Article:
The editorial craftsmen on the Buffalo News Opinion desk worry about fighting a hidden enemy in Afghanistan and hidden fees at the airport.
- War gone wrong - Buffalo News Editorial
There's an old saying that "things are never so bad that they can't get worse." As the release of thousands of leaked documents this week demonstrates, it fits Afghanistan's current situation perfectly.
When President Obama decided to make winning the war in Afghanistan a cornerstone of his administration, he did not fully understand or consider what he was dealing with. ...
The idea that President Hamid Karzai would unify the country collapsed around a corrupt administration riddled with graft and payoffs. ...
When Obama announced we would pull out our forces in 2011, celebrations erupted all over Taliban councils. They would wait out the United States and take over the country next year. Pulling out after a debacle in the Mideast is an unfortunate pattern for the United States, and recognized by Muslim countries. ...
U.S. military forces are designed to fight wars, not build nations. But if anyone can succeed, it is Gen. David Petraeus, newly installed as the head of operations in Afghanistan. He has some useful tools at his disposal, including patrols and attacks by drone aircraft. He should maintain and possibly even increase their usage.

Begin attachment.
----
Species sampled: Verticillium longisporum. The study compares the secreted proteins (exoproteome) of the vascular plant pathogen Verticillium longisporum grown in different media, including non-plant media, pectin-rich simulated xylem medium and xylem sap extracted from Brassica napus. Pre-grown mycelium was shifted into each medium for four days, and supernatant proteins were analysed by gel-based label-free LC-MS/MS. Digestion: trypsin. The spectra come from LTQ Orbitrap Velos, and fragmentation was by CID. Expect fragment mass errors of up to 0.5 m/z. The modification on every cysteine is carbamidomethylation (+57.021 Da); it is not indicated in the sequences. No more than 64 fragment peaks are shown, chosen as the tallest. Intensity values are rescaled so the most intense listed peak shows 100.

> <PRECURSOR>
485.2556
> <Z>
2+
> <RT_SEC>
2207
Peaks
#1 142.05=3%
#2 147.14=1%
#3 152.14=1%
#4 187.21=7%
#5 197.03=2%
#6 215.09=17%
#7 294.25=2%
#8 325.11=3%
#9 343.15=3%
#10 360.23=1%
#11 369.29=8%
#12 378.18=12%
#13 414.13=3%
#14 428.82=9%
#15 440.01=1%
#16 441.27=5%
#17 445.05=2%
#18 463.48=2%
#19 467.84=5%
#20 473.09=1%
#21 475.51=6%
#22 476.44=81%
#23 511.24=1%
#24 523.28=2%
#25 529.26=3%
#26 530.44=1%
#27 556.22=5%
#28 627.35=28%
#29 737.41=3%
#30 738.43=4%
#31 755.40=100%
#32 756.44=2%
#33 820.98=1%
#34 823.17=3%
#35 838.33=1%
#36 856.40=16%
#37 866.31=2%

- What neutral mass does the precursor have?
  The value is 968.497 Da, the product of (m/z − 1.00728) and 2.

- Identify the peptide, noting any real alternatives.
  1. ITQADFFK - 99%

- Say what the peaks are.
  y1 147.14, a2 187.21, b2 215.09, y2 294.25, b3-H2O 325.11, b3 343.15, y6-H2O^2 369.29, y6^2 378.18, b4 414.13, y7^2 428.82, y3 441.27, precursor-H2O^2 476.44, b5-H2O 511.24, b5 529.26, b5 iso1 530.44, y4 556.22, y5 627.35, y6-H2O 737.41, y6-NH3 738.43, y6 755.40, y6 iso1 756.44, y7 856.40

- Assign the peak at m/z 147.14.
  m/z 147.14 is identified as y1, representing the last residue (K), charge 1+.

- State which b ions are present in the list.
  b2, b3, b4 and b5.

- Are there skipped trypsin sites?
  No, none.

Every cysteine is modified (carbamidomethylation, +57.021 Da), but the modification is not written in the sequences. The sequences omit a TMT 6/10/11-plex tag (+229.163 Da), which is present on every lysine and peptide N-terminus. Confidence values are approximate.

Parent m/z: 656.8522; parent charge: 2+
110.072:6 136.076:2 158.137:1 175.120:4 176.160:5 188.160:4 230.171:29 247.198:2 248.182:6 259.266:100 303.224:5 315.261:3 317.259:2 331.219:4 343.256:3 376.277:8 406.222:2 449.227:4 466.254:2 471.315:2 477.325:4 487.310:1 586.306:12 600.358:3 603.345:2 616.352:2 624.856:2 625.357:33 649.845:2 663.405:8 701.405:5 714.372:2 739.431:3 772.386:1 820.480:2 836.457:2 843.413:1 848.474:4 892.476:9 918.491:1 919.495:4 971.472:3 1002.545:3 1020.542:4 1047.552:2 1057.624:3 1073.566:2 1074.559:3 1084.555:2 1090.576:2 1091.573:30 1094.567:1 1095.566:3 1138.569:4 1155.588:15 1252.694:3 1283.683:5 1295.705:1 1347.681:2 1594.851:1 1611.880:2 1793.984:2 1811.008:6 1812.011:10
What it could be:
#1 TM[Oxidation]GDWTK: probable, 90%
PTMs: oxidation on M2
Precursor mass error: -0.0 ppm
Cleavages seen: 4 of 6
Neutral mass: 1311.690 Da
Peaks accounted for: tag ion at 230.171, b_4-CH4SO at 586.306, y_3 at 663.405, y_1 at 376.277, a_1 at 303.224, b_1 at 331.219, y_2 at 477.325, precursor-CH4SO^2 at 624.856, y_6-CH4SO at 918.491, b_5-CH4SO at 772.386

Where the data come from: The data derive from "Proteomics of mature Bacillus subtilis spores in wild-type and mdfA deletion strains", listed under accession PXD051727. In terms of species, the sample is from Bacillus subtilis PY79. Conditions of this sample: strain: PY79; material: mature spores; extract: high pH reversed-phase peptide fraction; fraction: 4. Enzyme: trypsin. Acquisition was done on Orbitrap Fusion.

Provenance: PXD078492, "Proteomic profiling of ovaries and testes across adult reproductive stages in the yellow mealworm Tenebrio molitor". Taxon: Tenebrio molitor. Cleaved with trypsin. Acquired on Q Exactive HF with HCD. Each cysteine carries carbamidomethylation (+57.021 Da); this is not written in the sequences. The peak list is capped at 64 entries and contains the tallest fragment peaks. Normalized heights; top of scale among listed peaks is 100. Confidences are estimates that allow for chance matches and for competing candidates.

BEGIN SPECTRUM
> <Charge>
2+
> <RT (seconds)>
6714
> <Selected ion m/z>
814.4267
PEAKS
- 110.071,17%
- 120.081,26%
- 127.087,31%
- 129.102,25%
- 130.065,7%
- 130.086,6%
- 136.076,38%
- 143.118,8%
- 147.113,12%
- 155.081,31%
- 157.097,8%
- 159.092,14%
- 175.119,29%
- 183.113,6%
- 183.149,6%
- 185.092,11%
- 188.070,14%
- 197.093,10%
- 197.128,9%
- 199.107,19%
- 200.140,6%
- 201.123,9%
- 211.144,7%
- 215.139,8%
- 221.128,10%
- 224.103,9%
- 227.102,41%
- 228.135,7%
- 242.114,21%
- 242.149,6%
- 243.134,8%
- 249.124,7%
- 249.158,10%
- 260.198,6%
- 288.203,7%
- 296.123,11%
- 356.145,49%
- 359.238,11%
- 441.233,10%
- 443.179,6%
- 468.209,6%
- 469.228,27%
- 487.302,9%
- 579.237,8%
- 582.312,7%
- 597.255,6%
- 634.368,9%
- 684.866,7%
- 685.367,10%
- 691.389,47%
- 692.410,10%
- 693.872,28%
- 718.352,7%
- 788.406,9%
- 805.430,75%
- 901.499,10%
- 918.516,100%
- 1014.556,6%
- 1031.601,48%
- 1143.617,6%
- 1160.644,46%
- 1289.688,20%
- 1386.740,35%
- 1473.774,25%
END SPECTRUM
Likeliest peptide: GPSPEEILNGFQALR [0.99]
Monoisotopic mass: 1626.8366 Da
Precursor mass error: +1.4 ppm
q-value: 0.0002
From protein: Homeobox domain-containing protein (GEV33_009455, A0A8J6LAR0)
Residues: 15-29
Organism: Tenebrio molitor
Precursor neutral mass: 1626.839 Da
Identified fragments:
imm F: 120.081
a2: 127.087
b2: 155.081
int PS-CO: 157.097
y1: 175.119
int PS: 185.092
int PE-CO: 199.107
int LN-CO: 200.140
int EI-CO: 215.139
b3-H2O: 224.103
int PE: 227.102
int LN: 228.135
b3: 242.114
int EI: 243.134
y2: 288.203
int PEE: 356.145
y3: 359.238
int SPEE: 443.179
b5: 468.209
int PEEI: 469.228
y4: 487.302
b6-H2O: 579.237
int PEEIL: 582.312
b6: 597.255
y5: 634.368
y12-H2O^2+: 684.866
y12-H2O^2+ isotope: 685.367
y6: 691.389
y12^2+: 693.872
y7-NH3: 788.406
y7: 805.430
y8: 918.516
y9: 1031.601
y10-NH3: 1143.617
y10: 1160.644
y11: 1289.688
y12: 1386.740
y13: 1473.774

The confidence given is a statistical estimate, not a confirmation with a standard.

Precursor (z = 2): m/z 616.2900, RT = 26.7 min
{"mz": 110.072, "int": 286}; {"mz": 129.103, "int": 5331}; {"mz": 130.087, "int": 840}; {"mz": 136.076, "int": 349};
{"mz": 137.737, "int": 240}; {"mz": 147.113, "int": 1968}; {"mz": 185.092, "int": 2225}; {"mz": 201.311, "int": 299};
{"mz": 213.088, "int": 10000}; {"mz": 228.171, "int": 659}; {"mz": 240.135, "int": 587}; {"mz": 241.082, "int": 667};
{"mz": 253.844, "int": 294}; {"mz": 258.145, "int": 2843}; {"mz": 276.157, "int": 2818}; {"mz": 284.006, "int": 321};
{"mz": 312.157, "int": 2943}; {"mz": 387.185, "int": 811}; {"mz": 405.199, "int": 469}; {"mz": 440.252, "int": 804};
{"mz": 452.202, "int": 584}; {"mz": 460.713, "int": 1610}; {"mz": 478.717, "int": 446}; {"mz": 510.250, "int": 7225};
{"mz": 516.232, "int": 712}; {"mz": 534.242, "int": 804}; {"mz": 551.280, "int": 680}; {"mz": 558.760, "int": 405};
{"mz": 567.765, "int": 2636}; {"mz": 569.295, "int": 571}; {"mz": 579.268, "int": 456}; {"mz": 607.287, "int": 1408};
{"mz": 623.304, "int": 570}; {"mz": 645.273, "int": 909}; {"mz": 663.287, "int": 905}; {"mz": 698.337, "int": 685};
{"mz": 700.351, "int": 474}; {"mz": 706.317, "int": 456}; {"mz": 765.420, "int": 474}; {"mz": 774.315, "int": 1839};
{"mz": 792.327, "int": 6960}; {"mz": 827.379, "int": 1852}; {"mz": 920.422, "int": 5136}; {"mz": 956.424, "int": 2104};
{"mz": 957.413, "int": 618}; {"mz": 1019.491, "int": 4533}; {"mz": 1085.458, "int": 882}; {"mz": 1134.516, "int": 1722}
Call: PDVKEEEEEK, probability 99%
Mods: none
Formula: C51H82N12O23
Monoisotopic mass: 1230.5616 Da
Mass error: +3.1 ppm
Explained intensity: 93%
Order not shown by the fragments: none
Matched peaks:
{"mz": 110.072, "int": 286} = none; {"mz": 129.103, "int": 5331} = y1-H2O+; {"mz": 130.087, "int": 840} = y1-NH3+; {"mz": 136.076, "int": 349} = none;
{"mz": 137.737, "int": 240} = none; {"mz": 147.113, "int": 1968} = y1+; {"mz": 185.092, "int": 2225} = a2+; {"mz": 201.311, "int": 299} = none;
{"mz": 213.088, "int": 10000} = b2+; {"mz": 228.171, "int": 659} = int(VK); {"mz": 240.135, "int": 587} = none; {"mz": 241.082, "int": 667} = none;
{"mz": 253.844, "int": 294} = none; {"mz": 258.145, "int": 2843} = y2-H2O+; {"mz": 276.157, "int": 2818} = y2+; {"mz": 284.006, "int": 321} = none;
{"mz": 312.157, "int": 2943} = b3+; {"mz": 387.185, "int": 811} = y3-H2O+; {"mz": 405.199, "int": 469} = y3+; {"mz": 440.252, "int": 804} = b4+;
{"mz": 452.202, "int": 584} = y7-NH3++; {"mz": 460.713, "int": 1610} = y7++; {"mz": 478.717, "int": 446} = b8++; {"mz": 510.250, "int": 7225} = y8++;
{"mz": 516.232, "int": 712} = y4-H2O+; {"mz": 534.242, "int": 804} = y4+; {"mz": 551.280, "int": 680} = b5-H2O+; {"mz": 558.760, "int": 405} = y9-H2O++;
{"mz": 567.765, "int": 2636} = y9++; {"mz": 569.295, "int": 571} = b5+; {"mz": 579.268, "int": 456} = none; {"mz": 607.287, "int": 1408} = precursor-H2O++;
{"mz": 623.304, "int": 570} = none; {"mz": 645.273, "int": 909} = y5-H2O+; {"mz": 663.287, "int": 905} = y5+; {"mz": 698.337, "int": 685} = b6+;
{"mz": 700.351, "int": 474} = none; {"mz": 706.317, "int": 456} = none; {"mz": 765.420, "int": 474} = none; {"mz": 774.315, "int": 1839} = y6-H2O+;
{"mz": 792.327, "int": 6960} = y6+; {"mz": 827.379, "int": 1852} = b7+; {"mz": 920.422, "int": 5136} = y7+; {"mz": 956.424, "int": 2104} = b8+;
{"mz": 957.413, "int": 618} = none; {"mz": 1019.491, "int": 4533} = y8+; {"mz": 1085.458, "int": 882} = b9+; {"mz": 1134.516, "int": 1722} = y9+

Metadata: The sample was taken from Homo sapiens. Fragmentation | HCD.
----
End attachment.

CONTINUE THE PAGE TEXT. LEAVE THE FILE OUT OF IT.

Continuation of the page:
In the meantime, Washington's best think tanks need to look at the options if the war continues to go badly. While there are many options, none is conspicuous or palatable. Nonetheless, if bad things are going to get worse, we have no option but to face up to what may be inevitable.
- 1 Soldier or 20 Schools? - Nicholas D. Kristof/The New York Times
By the standards of history and cost-effectiveness, we are hugely overinvested in military tools and underinvested in education and diplomacy.
- Costs of Major U.S. Wars - Congressional Research Service
- What’s Second Prize? - Thomas Friedman/The New York Times
Why do we have to recruit and train our allies, the Afghan Army, to fight? That is like someone coming to you with a plan to recruit and train Brazilian boys to play soccer.
- Not the Pentagon Papers - Fred Kaplan/Slate
If any of this startles you, then welcome to the world of reading newspapers. Today's must be the first one you've read.
- Obama's long-shot bet and high stakes in Afghanistan - Trentonian Editorial
As for the withdrawal date, it’s a sop intended to mollify anti-war, indeed, anti-military Democrats of the Left. But it’s not fooling them.
- From Afghan media: Documents show gap in war's media coverage - CNN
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